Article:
For neighborhoods like Bell Canyon, the proactive approach is also aided by wealth. A CalFire Affiliate nonprofit has made $1.3 million available in 2021 to support risk mitigation projects, with a particular focus on helping vulnerable communities. But the Bell Canyon Volunteer Service and its Fire Safety Council, a group led by McHugh that educates the public about protecting their homes from fires, have benefited from the wealth within the community.

The local homeowners association donated about $25,000 to the new fire department, and neighbors donated hundreds of thousands more. Areas with fewer resources are likely to face greater barriers that set them apart from their wealthy neighbours, adding to the divide already felt in times of disaster.

“A significantly less affluent community without a homeowners association should find a fiduciary sponsor,” McHugh says, advising such communities to seek help from legal aid offices to set up their own risk-mitigating fire safety board.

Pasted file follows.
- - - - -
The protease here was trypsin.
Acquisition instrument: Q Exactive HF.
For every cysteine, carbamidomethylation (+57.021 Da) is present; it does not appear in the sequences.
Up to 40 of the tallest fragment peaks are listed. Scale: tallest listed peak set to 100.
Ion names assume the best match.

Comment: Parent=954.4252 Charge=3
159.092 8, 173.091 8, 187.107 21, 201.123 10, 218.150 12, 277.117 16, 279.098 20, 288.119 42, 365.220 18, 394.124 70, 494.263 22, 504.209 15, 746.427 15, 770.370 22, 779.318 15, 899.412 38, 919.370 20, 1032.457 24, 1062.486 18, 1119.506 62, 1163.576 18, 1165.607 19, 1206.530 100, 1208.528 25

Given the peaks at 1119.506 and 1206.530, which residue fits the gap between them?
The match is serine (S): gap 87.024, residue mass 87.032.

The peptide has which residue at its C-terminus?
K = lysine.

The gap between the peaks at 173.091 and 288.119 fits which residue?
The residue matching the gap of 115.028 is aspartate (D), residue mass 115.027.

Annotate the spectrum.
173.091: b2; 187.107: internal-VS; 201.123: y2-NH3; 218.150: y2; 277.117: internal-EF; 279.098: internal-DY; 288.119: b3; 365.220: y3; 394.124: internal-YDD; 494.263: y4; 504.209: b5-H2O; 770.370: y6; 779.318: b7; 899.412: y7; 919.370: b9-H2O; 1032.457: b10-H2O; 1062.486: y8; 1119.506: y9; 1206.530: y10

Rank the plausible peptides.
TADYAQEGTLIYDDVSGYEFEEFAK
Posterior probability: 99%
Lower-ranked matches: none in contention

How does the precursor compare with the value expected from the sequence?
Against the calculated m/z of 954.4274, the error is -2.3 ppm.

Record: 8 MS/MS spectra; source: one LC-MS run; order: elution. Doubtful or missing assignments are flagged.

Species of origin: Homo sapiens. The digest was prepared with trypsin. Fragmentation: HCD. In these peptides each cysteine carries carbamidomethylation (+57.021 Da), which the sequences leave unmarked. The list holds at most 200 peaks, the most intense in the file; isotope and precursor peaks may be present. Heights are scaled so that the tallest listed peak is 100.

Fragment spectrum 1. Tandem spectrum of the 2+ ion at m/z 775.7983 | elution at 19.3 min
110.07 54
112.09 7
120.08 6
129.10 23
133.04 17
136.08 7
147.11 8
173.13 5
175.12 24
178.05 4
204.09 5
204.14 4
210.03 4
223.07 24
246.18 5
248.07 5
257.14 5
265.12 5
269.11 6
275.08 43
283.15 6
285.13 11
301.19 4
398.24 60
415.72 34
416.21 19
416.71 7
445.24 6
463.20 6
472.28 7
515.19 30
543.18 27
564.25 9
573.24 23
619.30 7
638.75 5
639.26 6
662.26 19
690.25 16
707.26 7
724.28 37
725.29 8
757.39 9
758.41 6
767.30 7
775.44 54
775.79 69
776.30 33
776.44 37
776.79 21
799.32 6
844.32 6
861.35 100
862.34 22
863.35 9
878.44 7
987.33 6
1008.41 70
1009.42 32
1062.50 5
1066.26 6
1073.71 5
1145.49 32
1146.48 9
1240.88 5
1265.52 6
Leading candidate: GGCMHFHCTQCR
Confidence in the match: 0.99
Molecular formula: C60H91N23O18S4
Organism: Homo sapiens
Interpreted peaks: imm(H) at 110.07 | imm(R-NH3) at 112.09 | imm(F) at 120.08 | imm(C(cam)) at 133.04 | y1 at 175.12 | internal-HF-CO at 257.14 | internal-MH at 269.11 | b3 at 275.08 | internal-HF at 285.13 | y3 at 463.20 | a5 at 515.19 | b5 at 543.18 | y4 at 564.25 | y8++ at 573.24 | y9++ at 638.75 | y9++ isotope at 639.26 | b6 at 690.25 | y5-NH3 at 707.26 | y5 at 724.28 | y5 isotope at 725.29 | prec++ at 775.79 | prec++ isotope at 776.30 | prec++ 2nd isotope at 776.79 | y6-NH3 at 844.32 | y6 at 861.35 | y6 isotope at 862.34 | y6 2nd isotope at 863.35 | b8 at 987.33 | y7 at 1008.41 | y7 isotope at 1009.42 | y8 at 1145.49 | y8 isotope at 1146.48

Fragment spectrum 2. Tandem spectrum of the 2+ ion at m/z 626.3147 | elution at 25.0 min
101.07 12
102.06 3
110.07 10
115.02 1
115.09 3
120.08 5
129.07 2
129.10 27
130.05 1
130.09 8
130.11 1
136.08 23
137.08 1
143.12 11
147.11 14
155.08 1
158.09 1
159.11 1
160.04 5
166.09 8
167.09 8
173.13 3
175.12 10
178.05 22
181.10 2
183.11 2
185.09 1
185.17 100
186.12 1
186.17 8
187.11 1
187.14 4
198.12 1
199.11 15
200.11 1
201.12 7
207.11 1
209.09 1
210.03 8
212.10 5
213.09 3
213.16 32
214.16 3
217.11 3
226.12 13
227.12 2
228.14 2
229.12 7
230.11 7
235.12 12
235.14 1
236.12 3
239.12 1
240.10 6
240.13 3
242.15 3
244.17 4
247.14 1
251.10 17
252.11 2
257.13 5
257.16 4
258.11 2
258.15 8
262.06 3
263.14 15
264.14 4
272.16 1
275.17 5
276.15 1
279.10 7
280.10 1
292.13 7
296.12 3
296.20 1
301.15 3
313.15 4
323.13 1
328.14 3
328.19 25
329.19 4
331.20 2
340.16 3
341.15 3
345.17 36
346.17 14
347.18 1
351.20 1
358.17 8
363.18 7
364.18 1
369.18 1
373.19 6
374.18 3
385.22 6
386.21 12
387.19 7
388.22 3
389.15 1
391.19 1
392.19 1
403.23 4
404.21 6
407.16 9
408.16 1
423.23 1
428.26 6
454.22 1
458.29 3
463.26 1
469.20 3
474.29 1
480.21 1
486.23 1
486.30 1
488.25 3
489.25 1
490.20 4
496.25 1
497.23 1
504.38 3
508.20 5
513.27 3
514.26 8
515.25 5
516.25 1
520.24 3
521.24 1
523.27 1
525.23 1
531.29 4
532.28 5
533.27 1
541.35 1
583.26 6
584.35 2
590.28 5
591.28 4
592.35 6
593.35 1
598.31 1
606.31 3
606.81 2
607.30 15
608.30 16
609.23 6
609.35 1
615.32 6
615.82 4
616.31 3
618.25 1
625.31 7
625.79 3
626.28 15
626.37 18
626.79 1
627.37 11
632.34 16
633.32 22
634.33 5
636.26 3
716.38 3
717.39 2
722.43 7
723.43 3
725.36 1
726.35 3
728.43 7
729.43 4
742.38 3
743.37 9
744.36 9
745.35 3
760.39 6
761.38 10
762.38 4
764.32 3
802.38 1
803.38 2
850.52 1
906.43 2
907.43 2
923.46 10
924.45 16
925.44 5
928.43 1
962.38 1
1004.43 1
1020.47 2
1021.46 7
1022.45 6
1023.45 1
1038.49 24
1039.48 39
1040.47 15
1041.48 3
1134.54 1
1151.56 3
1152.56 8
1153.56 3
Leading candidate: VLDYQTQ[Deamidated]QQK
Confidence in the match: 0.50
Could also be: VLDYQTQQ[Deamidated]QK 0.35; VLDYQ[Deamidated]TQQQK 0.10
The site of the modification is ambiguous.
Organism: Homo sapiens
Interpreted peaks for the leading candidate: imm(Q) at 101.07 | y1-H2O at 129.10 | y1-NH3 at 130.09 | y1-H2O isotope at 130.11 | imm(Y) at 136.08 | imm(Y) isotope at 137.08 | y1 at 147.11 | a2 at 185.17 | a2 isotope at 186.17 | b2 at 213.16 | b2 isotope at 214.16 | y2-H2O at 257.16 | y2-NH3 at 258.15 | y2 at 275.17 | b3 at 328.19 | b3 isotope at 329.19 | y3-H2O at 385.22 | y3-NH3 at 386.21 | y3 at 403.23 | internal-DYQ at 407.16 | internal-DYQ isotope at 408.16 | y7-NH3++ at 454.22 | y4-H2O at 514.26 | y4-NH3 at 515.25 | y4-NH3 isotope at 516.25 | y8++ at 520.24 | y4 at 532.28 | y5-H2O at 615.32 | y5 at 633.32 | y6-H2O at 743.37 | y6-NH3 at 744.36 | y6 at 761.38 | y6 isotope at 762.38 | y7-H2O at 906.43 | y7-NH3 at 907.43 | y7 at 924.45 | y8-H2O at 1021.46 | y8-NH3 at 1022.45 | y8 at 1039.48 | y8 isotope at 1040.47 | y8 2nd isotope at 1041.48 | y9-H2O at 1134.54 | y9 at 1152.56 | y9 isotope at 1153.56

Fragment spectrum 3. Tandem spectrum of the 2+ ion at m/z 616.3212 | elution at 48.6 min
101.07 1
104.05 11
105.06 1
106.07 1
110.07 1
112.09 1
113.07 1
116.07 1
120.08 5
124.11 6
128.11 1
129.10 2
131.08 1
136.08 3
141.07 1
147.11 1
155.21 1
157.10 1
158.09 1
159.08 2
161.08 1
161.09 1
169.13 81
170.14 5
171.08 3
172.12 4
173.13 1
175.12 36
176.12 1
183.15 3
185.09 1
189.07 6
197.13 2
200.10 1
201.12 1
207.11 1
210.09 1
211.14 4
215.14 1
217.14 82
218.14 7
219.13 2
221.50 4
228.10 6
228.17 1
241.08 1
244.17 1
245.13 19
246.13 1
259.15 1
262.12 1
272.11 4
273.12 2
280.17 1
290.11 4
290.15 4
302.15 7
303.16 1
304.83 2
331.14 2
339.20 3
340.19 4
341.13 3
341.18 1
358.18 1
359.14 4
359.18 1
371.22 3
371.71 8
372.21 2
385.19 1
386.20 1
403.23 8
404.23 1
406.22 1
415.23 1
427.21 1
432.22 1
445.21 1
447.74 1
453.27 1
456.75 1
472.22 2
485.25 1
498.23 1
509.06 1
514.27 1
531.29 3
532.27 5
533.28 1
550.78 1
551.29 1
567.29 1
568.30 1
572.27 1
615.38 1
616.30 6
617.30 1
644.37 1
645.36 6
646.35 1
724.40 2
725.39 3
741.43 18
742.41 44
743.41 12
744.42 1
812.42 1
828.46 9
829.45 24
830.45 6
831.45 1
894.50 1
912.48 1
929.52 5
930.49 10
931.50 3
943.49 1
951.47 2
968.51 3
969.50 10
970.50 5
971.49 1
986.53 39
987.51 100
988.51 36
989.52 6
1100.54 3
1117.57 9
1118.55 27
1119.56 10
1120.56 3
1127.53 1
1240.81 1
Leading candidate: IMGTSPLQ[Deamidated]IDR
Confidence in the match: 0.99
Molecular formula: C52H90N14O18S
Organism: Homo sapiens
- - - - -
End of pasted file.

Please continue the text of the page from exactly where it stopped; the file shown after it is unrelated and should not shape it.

“First in, last out”

The crew consists of 16 members. They acquired three trucks, over a mile of hose, and communication tools, including radios at each of the members’ homes. They hold regular drills out of the Bell Canyon Equestrian Center.

There’s a joke in the department that they acquired their first fire truck only after a member got drunk and impulsively bought it. Clancy recalls when he got the call that the small, burgeoning department was suddenly much better equipped. “That was the catalyst for taking a big step forward,” Clancy says.

hills with a valley
Locals say the threat of another disaster lingers in their thoughts whenever dry winds blow through the canyons. Photography: Gabrielle Canon/The Guardian

Some members also have formal emergency response experience, including Boris Donia, who grew up in Bell Canyon and, at 24, is the youngest of the crew. Trained as a forest firefighter, Donia was instrumental in teaching them how to use the equipment and connecting them to training opportunities. Clancy called him to help with their first truck.

“They had no idea how to run it or how to pump it,” says Donia. He now holds the position of Deputy Chief.

Even those unable to fight fires can help, like Len, 82, one of Bell Canyon’s longtime residents, who maintains vehicles and outfits trucks with parts built in a machine shop at his garage.